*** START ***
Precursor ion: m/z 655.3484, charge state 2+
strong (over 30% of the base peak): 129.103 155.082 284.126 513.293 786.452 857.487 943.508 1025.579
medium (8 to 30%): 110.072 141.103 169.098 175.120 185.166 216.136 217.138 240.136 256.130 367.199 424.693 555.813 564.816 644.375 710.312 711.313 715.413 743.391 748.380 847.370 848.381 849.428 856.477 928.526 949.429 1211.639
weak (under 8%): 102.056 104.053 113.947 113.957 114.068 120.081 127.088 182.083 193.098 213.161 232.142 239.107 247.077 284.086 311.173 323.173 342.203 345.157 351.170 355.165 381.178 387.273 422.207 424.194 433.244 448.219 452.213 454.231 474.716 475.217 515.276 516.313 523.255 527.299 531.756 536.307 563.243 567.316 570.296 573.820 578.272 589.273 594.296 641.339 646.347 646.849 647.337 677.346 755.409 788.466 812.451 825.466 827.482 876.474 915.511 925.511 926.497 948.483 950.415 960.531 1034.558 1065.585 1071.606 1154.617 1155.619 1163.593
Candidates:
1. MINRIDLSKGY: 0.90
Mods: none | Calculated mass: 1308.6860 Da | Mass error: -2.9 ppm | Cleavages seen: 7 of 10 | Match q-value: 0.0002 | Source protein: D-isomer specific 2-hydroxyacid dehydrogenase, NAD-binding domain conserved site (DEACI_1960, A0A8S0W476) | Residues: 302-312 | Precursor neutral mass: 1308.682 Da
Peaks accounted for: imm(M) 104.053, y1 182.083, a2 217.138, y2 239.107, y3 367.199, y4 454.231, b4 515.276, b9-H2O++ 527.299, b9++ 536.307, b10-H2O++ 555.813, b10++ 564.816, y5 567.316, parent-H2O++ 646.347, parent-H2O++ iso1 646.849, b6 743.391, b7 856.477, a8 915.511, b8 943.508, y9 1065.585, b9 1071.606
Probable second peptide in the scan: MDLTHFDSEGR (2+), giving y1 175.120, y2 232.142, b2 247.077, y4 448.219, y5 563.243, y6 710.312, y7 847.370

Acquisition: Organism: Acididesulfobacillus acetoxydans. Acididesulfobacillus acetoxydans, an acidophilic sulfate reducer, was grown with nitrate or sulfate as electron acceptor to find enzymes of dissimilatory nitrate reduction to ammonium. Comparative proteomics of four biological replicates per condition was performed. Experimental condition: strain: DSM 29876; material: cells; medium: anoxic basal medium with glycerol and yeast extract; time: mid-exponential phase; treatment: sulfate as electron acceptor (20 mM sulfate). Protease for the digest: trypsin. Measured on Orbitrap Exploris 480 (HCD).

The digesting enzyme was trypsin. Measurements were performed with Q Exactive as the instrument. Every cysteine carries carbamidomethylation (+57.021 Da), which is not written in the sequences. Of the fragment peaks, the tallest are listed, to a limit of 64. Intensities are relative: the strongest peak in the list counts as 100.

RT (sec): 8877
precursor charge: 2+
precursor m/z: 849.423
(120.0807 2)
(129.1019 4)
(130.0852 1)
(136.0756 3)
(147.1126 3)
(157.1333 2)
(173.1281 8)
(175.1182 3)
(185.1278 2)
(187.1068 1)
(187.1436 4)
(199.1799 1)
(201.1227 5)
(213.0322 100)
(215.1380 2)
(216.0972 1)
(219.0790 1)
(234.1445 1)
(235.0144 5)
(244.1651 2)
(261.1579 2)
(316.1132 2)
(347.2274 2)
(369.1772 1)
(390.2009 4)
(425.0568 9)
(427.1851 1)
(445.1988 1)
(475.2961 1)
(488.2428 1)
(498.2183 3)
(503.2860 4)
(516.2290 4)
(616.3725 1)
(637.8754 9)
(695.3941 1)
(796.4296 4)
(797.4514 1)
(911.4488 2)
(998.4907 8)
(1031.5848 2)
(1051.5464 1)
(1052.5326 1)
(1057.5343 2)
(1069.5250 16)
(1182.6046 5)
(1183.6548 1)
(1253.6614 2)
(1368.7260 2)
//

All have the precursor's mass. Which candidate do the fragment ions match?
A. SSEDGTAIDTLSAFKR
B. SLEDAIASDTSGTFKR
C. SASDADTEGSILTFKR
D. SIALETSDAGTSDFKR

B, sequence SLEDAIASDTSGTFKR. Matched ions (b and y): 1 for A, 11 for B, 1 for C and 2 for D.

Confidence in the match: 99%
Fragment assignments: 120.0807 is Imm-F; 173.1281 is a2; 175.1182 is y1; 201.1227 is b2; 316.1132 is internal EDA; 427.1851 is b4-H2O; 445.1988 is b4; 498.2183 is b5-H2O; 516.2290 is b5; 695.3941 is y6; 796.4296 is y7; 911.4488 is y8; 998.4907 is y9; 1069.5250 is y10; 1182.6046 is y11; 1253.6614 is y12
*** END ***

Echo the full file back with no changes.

Precursor ion: m/z 655.3484, charge state 2+
strong (over 30% of the base peak): 129.103 155.082 284.126 513.293 786.452 857.487 943.508 1025.579
medium (8 to 30%): 110.072 141.103 169.098 175.120 185.166 216.136 217.138 240.136 256.130 367.199 424.693 555.813 564.816 644.375 710.312 711.313 715.413 743.391 748.380 847.370 848.381 849.428 856.477 928.526 949.429 1211.639
weak (under 8%): 102.056 104.053 113.947 113.957 114.068 120.081 127.088 182.083 193.098 213.161 232.142 239.107 247.077 284.086 311.173 323.173 342.203 345.157 351.170 355.165 381.178 387.273 422.207 424.194 433.244 448.219 452.213 454.231 474.716 475.217 515.276 516.313 523.255 527.299 531.756 536.307 563.243 567.316 570.296 573.820 578.272 589.273 594.296 641.339 646.347 646.849 647.337 677.346 755.409 788.466 812.451 825.466 827.482 876.474 915.511 925.511 926.497 948.483 950.415 960.531 1034.558 1065.585 1071.606 1154.617 1155.619 1163.593
Candidates:
1. MINRIDLSKGY: 0.90
Mods: none | Calculated mass: 1308.6860 Da | Mass error: -2.9 ppm | Cleavages seen: 7 of 10 | Match q-value: 0.0002 | Source protein: D-isomer specific 2-hydroxyacid dehydrogenase, NAD-binding domain conserved site (DEACI_1960, A0A8S0W476) | Residues: 302-312 | Precursor neutral mass: 1308.682 Da
Peaks accounted for: imm(M) 104.053, y1 182.083, a2 217.138, y2 239.107, y3 367.199, y4 454.231, b4 515.276, b9-H2O++ 527.299, b9++ 536.307, b10-H2O++ 555.813, b10++ 564.816, y5 567.316, parent-H2O++ 646.347, parent-H2O++ iso1 646.849, b6 743.391, b7 856.477, a8 915.511, b8 943.508, y9 1065.585, b9 1071.606
Probable second peptide in the scan: MDLTHFDSEGR (2+), giving y1 175.120, y2 232.142, b2 247.077, y4 448.219, y5 563.243, y6 710.312, y7 847.370

Acquisition: Organism: Acididesulfobacillus acetoxydans. Acididesulfobacillus acetoxydans, an acidophilic sulfate reducer, was grown with nitrate or sulfate as electron acceptor to find enzymes of dissimilatory nitrate reduction to ammonium. Comparative proteomics of four biological replicates per condition was performed. Experimental condition: strain: DSM 29876; material: cells; medium: anoxic basal medium with glycerol and yeast extract; time: mid-exponential phase; treatment: sulfate as electron acceptor (20 mM sulfate). Protease for the digest: trypsin. Measured on Orbitrap Exploris 480 (HCD).

The digesting enzyme was trypsin. Measurements were performed with Q Exactive as the instrument. Every cysteine carries carbamidomethylation (+57.021 Da), which is not written in the sequences. Of the fragment peaks, the tallest are listed, to a limit of 64. Intensities are relative: the strongest peak in the list counts as 100.

RT (sec): 8877
precursor charge: 2+
precursor m/z: 849.423
(120.0807 2)
(129.1019 4)
(130.0852 1)
(136.0756 3)
(147.1126 3)
(157.1333 2)
(173.1281 8)
(175.1182 3)
(185.1278 2)
(187.1068 1)
(187.1436 4)
(199.1799 1)
(201.1227 5)
(213.0322 100)
(215.1380 2)
(216.0972 1)
(219.0790 1)
(234.1445 1)
(235.0144 5)
(244.1651 2)
(261.1579 2)
(316.1132 2)
(347.2274 2)
(369.1772 1)
(390.2009 4)
(425.0568 9)
(427.1851 1)
(445.1988 1)
(475.2961 1)
(488.2428 1)
(498.2183 3)
(503.2860 4)
(516.2290 4)
(616.3725 1)
(637.8754 9)
(695.3941 1)
(796.4296 4)
(797.4514 1)
(911.4488 2)
(998.4907 8)
(1031.5848 2)
(1051.5464 1)
(1052.5326 1)
(1057.5343 2)
(1069.5250 16)
(1182.6046 5)
(1183.6548 1)
(1253.6614 2)
(1368.7260 2)
//

All have the precursor's mass. Which candidate do the fragment ions match?
A. SSEDGTAIDTLSAFKR
B. SLEDAIASDTSGTFKR
C. SASDADTEGSILTFKR
D. SIALETSDAGTSDFKR

B, sequence SLEDAIASDTSGTFKR. Matched ions (b and y): 1 for A, 11 for B, 1 for C and 2 for D.

Confidence in the match: 99%
Fragment assignments: 120.0807 is Imm-F; 173.1281 is a2; 175.1182 is y1; 201.1227 is b2; 316.1132 is internal EDA; 427.1851 is b4-H2O; 445.1988 is b4; 498.2183 is b5-H2O; 516.2290 is b5; 695.3941 is y6; 796.4296 is y7; 911.4488 is y8; 998.4907 is y9; 1069.5250 is y10; 1182.6046 is y11; 1253.6614 is y12